A Small Miracle Box Called a Pacemaker

Cardiac pacemakers were first used in BC when open heart surgery started at VGH in 1958, and in 1962, James MacLean was the first patient to go home from the hospital with a portable model of what the newspaper called “a small miracle box called the pace-maker”. MacLean’s external model (worth $400) was powered by a 10-volt battery which lasted five weeks. As the battery slowly wore down, he adjusted a small dial on the top of the machine to keep the beat steady. The newspaper added, “At night he simply puts the miracle box at the head of the bed and goes to sleep with no worries.” Every five weeks, he got a new battery and repeated the cycle.

Pacemakers were still considered almost miraculous, as is evident in the following article, published in 1966 in The Sun.

FLOWN HERE
Operation Uses Heart Pacemaker

NEW WESTMINSTER – A special electronic unit will be used in a heart operation here Wednesday – thanks to a long-distance telephone, a police escort and a transatlantic flight.

The rush to bring a “cardiac pacemaker” to the Royal Columbian Hospital began Saturday with a call to Birmingham, England. The call was made by heart specialist Dr. Ludovic Mirabel who asked the Joseph Lucas Company to send one of their $225 pacemakers on the first plane to Vancouver. A police escort helped hurry the transportation of the unit to London Airport in time to catch an Air Canada DC-8 jet, due to arrive in Vancouver at 5:45 pm today.

The pacemaker will be used Wednesday for an operation on Charles Drinkall who lives in North Surrey. Drinkall, 74, is in the intensive care unit of the hospital, where a temporary pacemaker is being used on his heart. His daughter said today he had been ill with a heart complaint for the last 18 months. She said he suffered from heart convulsions and a week ago the hospital called the family to tell them he might not last the day.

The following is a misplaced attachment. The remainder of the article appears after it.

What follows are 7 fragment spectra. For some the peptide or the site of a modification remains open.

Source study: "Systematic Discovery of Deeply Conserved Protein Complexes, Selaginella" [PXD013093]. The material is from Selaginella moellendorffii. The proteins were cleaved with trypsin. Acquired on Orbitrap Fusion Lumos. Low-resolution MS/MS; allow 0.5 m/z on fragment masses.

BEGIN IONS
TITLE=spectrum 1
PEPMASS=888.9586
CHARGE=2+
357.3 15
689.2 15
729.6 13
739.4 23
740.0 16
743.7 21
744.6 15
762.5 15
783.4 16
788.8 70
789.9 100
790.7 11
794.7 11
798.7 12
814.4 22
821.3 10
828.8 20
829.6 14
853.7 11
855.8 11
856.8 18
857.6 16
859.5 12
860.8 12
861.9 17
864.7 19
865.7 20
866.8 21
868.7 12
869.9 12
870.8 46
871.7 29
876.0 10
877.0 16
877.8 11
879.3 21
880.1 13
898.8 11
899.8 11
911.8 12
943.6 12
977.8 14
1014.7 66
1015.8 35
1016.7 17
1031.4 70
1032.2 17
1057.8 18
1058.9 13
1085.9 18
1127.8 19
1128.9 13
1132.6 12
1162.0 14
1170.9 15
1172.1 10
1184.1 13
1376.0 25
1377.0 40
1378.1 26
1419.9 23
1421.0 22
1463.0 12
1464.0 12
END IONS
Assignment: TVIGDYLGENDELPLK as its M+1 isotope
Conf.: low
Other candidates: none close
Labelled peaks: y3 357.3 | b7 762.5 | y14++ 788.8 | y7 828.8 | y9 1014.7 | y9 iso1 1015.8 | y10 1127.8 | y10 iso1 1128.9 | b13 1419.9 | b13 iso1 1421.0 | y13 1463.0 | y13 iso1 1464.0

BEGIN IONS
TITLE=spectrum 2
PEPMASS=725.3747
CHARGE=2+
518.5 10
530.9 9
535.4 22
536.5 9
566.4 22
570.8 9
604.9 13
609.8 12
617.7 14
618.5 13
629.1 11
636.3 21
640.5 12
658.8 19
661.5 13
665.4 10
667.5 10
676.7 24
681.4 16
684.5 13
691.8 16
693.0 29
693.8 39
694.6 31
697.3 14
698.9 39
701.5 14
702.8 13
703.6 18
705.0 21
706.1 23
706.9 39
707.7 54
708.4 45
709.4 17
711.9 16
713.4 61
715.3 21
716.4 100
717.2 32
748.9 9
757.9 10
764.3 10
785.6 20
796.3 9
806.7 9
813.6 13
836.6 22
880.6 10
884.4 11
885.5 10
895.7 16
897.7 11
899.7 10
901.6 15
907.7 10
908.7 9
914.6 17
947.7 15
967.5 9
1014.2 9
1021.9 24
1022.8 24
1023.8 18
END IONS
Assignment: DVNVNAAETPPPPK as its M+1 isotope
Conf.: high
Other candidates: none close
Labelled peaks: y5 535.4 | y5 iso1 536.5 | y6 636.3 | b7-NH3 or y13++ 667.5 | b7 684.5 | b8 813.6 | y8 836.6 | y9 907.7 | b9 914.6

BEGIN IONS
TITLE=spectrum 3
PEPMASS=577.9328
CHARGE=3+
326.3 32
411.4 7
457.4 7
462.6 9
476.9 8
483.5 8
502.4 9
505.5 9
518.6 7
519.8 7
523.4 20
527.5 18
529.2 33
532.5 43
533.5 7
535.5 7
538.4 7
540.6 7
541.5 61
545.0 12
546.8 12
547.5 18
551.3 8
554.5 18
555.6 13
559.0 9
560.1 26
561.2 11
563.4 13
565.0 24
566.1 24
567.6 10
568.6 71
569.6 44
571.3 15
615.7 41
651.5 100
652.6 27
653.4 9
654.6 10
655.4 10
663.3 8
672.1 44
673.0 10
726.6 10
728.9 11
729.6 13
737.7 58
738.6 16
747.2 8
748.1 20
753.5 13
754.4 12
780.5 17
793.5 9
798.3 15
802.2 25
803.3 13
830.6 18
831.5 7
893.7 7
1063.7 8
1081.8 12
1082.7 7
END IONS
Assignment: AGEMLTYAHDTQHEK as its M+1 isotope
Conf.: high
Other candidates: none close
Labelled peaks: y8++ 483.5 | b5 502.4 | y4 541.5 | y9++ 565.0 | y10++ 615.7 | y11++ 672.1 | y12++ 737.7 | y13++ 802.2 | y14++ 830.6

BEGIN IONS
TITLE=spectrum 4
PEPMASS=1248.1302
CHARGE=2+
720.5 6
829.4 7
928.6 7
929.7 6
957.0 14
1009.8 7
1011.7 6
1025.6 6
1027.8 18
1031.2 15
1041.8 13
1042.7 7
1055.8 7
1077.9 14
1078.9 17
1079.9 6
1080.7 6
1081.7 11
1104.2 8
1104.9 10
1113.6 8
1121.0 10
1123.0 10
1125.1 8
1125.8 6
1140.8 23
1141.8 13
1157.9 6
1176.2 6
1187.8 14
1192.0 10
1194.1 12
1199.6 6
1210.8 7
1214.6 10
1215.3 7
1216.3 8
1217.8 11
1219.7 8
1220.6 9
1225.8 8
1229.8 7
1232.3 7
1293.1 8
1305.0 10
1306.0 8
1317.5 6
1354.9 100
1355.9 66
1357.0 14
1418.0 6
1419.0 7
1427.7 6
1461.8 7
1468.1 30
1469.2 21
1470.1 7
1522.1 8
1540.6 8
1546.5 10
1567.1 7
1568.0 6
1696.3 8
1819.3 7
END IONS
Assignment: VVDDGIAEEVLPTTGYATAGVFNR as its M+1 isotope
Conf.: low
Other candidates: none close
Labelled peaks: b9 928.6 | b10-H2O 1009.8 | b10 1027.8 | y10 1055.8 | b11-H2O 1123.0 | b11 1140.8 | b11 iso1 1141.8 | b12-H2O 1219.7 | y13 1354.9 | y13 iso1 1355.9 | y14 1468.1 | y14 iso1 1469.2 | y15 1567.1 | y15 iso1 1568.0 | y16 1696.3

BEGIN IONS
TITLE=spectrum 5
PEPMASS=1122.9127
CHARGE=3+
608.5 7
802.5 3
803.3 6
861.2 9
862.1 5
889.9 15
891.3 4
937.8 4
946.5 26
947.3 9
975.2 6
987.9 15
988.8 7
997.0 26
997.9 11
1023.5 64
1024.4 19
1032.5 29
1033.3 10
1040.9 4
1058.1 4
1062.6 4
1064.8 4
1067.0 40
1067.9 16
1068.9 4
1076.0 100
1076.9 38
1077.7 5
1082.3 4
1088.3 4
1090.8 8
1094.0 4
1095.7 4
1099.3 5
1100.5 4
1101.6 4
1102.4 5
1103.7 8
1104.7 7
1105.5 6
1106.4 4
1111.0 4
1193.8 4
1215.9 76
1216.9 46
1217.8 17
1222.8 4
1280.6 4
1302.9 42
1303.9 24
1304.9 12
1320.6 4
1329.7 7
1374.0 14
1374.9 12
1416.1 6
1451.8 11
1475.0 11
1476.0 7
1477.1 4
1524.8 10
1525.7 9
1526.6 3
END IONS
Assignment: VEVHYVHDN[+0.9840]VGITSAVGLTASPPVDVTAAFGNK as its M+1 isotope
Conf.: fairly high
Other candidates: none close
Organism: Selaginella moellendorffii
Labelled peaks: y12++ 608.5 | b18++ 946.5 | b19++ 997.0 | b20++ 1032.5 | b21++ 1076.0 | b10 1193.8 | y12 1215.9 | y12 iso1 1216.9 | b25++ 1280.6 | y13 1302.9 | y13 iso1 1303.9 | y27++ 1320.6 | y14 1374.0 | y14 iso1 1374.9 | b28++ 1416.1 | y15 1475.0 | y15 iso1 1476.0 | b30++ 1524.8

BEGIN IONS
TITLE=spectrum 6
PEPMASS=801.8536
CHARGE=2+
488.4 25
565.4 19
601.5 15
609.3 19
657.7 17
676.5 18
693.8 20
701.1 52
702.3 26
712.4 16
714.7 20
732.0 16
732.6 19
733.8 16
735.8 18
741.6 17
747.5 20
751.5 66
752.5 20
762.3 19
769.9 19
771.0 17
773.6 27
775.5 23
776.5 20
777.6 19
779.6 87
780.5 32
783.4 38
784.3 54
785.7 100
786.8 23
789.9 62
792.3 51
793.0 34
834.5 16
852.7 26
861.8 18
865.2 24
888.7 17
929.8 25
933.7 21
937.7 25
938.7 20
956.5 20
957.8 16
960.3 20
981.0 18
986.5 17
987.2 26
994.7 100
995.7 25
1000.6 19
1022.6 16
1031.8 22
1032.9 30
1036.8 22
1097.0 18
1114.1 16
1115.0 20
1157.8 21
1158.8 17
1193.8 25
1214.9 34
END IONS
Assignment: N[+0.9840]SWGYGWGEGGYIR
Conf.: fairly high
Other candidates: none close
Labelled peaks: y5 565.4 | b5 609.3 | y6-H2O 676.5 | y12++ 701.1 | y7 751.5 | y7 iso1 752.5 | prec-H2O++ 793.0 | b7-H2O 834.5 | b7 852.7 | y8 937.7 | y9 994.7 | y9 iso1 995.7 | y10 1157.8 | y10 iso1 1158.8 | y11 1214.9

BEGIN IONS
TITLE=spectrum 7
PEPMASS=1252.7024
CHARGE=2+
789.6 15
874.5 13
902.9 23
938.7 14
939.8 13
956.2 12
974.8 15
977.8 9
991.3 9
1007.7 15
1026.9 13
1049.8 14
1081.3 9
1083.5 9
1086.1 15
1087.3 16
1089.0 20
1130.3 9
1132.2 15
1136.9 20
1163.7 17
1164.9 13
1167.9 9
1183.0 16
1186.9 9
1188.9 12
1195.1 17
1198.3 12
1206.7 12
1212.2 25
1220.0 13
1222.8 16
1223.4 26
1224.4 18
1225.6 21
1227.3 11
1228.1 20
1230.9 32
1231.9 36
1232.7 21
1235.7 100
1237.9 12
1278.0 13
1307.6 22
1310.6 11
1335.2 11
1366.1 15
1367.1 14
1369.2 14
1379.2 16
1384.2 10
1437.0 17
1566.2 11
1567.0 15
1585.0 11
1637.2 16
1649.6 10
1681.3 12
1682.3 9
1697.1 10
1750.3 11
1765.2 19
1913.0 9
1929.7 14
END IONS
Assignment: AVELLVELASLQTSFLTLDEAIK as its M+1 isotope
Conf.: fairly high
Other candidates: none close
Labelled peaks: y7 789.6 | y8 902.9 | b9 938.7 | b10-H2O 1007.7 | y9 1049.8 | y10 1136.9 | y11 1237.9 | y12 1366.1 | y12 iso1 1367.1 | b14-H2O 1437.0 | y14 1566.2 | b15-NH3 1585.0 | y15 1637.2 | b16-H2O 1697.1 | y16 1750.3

Dr. Mirabel said the Birmingham unit is used under supervision of a heart specialist and a heart surgeon. He said it is used when a heart stops contracting or contracts too slowly. “This leads to convulsions and death,” he said. He said the unit is introduced by a vein into the heart and delivers electrical impulses which make the heart contract regularly. “Then the patient takes it home with him!”, he said.

Charles Drinkall died at age 79 in April of 1969 three years almost to the day, after this surgery.

Before implantable pacemakers were developed that contained batteries, attempts were made to power them from outside the chest. This induction-type cardiac pacemaker has a power unit and two induction coils. The battery and the coil are carried by the patient. It was made by Joseph Lucas of Birmingham, an engineering company with Queen Elizabeth Hospital. The rate of electrical output was increased or decreased using a simple adjustable switch.
Source: http://www.sciencemuseum.org.uk/broughttolife/objects/display.aspx?id=92791

One of the current projects of the RCH Foundation is to raise funds for a new Multipurpose Interventional Suite that will be used for life-saving clinical services including cardiac care, medical imaging, neurosurgical diagnosis and treatment of aneurysms and stroke. In its first year alone, the suite will enable RCH to implant 650 more pacemakers, provide more than 4,800 cardiac catheterizations, and implant 100 internal cardiac defibrillators each year. The cardiologists who, between 1958 and 1962 performed a total of eight pacemaker implantations, would have found it hard to believe that those numbers would ever be possible.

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